marți, 1 septembrie 2009

"In Greek mythology, perhaps no hero is so enduring as Herakles, and his victory over the lion – the first of his twelve labors – clearly associates him with Nemea. Since the skin of the lion was impenetrable, Herakles had to wrestle the lion and strangle him. Then, with the lion’s own claws, Herakles skinned the beast, thereafter wearing the skin over his back as a kind of armor (Alexander the Great adopted this same iconography in his coins). One reads in general handbooks and guides that Herakles, as a thanksgiving to his father Zeus for his victory over the lion, established the Sanctuary of Zeus and the games. However, the only archaeological evidence of the myth, discovered at Nemea, consists of small bronze lion’s head attachments and a gold foil relief representation of Herakles’s face with the lion’s skin tied under his chin. The paucity of evidence is not surprising, however, for the connection between Herakles’victory over the lion and the foundation of the Nemean Games is first mentioned in ancient literature no earlier than the 1st century AD."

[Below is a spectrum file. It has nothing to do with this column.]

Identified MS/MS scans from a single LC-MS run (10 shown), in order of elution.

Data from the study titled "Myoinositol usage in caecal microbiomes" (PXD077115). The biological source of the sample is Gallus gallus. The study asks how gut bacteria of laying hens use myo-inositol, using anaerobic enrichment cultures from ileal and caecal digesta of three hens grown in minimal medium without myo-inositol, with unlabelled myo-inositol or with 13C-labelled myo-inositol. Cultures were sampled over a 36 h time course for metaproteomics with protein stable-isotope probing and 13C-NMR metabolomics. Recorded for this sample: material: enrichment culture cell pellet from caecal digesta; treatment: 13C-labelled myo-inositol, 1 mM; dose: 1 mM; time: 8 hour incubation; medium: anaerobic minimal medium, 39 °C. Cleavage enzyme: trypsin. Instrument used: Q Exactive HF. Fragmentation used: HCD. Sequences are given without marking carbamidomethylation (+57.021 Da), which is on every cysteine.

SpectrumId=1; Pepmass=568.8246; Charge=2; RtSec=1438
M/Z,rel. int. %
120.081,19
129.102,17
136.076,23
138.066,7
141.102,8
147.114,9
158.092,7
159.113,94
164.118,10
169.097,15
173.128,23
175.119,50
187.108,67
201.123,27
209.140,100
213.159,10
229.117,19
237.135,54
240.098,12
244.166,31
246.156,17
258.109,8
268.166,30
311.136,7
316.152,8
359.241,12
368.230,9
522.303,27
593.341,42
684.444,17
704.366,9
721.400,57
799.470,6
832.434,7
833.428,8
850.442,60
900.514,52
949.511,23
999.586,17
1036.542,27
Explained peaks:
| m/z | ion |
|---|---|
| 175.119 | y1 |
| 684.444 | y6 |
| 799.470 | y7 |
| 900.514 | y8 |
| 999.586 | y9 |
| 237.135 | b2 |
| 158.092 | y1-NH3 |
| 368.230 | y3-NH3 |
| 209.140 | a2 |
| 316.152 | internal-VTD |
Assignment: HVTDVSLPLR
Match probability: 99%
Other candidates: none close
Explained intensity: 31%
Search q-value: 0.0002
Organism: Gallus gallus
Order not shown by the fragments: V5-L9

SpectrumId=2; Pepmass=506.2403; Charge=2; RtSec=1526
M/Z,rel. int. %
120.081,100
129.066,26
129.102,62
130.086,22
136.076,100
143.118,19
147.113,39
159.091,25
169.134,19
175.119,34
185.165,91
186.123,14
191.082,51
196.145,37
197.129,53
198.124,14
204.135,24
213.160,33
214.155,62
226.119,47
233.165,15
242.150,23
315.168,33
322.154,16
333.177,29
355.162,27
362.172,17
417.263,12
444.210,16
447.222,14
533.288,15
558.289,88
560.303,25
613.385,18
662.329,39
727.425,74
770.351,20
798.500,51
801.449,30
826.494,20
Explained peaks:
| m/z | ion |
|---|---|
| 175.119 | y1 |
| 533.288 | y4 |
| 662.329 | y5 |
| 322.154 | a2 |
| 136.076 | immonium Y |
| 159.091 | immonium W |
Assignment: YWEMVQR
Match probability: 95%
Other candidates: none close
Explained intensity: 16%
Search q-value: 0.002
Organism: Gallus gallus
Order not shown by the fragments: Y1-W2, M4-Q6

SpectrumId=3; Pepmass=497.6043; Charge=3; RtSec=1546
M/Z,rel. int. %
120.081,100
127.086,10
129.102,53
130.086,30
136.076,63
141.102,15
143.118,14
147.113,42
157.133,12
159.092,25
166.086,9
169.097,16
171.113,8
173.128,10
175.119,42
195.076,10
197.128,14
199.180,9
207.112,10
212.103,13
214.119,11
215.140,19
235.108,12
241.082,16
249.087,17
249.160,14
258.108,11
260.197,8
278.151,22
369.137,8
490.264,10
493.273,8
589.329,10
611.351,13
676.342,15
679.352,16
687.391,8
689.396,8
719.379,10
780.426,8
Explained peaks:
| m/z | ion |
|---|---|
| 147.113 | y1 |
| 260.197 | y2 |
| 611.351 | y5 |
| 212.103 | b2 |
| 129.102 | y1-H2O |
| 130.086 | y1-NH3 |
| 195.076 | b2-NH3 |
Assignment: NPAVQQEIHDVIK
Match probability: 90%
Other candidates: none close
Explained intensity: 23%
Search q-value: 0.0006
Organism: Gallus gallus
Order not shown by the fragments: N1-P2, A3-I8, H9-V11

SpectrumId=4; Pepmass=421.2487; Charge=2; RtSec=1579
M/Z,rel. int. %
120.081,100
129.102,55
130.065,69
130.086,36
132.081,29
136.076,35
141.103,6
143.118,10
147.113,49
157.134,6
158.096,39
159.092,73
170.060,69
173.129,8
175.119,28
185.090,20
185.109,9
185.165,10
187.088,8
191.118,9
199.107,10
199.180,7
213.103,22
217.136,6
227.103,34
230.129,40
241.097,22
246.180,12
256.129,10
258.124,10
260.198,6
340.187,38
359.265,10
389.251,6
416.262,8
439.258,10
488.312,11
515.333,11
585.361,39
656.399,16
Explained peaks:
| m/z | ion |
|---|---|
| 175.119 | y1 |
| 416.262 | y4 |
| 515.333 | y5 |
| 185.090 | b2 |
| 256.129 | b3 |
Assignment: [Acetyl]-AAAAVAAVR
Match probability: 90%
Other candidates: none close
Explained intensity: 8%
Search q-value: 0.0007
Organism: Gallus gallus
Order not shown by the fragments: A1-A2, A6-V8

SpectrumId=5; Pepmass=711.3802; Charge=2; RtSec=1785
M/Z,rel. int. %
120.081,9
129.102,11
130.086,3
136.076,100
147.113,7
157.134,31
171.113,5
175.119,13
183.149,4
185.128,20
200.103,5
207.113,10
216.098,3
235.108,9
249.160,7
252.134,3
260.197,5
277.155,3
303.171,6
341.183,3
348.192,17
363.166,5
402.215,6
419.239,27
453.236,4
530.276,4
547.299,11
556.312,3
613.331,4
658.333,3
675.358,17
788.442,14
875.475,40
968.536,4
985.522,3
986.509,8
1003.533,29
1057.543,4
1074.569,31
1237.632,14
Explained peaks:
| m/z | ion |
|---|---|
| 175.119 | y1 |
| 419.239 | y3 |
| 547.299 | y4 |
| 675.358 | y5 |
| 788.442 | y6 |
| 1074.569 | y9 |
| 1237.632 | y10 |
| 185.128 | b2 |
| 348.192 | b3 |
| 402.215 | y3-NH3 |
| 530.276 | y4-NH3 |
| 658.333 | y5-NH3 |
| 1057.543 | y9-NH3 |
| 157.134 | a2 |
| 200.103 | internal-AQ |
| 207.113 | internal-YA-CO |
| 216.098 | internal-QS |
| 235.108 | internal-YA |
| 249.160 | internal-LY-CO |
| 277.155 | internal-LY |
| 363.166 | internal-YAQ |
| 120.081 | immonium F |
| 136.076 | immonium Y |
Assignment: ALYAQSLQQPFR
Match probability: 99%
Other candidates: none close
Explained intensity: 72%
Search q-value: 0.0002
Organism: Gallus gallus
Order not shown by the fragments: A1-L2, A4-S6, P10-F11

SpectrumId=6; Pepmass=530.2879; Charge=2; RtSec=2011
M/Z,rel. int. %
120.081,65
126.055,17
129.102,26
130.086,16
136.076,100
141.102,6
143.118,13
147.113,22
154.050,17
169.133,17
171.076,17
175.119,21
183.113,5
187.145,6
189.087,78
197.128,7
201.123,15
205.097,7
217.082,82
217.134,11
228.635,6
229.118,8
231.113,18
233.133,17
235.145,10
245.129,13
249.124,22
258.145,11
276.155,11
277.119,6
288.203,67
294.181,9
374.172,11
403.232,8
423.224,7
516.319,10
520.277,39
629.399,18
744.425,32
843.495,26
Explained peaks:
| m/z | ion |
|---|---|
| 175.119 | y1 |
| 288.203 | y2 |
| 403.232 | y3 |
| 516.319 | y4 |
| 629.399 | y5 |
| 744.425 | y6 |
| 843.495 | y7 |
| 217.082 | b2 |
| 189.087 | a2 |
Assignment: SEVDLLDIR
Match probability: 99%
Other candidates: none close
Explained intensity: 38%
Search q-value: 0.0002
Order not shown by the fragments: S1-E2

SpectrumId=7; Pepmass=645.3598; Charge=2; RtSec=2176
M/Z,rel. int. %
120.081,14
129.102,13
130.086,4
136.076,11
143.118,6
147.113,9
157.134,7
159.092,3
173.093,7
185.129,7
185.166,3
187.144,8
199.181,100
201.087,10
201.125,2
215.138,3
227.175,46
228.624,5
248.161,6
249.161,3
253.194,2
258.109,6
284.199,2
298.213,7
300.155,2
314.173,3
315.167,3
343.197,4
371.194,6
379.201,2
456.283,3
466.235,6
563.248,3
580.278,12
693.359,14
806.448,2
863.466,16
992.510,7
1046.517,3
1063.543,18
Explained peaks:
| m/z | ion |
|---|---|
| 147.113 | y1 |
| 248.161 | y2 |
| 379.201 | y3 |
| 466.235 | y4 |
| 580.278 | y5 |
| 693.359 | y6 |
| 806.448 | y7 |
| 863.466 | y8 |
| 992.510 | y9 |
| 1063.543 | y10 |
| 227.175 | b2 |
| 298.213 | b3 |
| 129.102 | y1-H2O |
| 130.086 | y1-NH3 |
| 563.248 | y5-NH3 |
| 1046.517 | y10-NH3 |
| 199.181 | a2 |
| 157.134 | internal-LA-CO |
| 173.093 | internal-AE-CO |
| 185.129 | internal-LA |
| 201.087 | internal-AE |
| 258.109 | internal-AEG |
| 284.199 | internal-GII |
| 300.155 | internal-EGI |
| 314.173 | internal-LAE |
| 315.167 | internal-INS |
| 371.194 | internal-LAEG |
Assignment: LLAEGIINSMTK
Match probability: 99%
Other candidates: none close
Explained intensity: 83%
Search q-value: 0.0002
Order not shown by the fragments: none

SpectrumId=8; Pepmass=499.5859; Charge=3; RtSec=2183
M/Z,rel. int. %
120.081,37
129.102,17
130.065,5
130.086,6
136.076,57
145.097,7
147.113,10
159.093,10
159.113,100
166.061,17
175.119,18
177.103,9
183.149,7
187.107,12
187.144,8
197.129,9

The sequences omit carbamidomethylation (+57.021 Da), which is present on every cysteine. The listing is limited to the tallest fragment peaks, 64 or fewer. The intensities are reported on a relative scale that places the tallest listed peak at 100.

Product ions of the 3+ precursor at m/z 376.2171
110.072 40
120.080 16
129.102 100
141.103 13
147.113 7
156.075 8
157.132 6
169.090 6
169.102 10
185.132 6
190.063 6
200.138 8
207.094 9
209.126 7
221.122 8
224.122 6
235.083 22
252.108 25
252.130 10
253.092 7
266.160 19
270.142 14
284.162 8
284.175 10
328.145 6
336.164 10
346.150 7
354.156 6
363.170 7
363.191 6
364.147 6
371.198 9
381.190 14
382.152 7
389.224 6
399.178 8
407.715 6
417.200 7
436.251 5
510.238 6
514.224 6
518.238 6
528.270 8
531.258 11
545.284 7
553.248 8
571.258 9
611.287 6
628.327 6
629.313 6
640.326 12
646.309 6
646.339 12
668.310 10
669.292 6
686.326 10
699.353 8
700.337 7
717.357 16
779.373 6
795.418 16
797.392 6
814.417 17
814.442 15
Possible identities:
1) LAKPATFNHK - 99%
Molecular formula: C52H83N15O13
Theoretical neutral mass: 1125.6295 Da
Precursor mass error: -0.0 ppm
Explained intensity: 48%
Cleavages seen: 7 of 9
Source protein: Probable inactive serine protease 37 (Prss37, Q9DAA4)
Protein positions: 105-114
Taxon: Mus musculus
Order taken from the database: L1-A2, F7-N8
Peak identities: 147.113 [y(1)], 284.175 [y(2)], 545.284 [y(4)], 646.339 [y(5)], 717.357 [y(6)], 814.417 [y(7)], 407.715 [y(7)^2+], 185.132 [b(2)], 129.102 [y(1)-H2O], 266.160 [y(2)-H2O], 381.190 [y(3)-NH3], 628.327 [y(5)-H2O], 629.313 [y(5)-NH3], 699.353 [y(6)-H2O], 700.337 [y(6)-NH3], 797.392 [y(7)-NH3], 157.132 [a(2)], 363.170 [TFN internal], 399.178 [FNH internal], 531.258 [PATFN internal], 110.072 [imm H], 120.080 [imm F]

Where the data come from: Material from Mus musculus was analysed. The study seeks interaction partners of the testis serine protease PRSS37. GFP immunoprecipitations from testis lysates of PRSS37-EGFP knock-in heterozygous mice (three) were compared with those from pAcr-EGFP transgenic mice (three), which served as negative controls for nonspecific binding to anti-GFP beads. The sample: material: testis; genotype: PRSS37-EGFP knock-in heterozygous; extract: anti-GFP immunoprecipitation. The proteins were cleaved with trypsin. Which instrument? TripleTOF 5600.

NEMEA, a guide to the site and museum, Stephen G. Miller and other, Athena 2004, page.34 up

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